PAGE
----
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Energy prices sink lower despite strong GDP growth

Crude oil futures slipped below $73 a barrel for West Texas Intermediate late Friday as a temporary boost from strong GDP figures failed to last and let prices sink to a one-month low.

Earlier in the week, China, weak refinery demand and slumping tech stocks all conspired to keep energy prices low, with prices oscillating around $73 a barrel.

U.S. gross domestic product grew at a seasonally adjusted 5.7% annual rate in the fourth quarter, the Commerce Department reported on Friday, its fastest pace in six years. The previous quarter had registered growth of 2.2% and the year-ago period saw a downturn of 5.4%. For 2009 as a whole, GDP contracted by 2.4%, the worst record since 1946.

But analysts did not expect U.S. GDP growth to continue at the same pace in the current quarter, and concerns remained about China’s growth after authorities clamped down on bank lending.

Capacity utilization at U.S. refineries stayed near the 20-year low reached the previous week (not counting hurricane-related shutdowns), and inventories of distillates continued to rise.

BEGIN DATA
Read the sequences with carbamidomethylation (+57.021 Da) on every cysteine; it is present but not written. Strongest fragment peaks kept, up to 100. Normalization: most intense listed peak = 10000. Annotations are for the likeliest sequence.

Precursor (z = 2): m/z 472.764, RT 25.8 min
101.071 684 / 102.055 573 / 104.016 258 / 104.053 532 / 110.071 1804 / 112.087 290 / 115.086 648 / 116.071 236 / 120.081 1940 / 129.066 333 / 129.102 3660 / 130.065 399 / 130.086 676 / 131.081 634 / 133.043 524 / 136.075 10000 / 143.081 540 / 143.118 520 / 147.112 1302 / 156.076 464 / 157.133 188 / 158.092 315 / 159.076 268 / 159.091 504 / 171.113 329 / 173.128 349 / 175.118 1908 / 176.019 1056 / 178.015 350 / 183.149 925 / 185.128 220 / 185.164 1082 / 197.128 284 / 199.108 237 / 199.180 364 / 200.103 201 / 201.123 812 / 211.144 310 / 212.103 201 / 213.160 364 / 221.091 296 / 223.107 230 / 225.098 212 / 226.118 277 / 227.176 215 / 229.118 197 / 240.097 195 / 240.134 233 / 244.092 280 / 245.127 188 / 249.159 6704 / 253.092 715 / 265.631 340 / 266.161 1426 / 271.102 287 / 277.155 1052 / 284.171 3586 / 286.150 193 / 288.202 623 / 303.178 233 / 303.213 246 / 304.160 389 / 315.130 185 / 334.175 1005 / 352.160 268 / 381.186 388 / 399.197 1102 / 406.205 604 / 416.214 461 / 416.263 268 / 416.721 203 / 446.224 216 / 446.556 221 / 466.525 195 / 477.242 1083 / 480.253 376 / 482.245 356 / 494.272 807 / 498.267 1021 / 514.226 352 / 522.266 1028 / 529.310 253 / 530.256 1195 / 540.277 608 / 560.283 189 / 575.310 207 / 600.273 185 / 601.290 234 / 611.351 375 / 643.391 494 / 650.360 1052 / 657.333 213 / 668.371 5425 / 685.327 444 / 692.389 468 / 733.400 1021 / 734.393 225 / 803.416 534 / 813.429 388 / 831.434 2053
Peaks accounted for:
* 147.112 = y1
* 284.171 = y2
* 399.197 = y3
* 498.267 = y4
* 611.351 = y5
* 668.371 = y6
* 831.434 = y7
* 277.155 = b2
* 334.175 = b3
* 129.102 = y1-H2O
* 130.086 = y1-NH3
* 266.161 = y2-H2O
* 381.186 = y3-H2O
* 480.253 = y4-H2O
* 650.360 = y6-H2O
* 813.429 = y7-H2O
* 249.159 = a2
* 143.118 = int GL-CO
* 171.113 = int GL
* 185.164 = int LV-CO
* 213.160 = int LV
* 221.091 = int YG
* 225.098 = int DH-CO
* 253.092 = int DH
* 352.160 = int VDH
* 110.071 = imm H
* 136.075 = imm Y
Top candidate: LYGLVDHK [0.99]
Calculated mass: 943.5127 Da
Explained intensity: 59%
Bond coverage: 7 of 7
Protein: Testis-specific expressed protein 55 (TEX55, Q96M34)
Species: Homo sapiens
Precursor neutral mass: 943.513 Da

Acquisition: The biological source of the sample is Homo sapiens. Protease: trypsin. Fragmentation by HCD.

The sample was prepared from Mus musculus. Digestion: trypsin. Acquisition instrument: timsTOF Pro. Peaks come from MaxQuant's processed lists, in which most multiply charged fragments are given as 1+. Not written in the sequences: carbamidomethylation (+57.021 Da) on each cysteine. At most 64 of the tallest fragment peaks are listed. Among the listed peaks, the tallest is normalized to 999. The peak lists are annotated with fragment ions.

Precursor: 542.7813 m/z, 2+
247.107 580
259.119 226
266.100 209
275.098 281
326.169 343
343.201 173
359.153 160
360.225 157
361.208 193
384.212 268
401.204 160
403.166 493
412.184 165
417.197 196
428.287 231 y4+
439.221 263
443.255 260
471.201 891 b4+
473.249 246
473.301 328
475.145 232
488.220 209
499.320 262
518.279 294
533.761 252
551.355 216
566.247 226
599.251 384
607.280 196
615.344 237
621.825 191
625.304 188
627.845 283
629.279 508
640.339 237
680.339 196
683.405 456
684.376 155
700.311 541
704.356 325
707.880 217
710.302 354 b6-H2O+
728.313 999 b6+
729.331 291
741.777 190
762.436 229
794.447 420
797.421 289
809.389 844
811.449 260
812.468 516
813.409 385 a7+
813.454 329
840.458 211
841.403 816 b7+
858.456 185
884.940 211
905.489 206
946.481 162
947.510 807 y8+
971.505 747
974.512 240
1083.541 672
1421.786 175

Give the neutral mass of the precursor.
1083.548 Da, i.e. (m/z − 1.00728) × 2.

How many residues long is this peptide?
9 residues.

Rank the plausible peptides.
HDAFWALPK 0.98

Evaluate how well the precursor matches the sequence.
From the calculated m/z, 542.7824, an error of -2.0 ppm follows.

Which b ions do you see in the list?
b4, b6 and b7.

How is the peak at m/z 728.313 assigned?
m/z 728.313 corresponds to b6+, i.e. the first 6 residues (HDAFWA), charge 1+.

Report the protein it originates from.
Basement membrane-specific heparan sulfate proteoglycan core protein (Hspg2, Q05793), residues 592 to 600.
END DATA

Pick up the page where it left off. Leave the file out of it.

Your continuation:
The dollar, which had firmed earlier in the week after President Obama’s State of the Union message and the confirmation of Ben Bernanke for a second term as chairman of the Federal Reserve Board, rose to a six-month high after the GDP news, keeping downward pressure on oil prices. The euro, hurt by Greece’s debt problems, dipped below $1.39 by Friday afternoon.

While most analysts remain cautious about economic prospects, Morgan Stanley put out an upbeat report on energy prices, forecasting that inventories would start to fall sharply in the second half of the year or OPEC would increase production on the back of stronger economic growth, particularly in emerging markets. The bank predicted a price of $95 a barrel for crude by the end of this year, $100 for 2011, and $105 for 2012, well ahead of consensus estimates.

The Morgan Stanley analysts noted that demand for gasoline alone in China and India continues to grow despite economic sluggishness.

In Davos, too, oil executives talked their book, making the case that there is simply no substitute for oil and the world economy needs more energy.

Oil prices emerged from the week somewhat battle-tested, analysts said, having withstood a sharp drop in prices of copper and other base metals on Thursday, as well as weak equities and a strengthening dollar. But weak demand continued to weigh on the market.

This article was written by Darrell Delamaide for Oilprice.com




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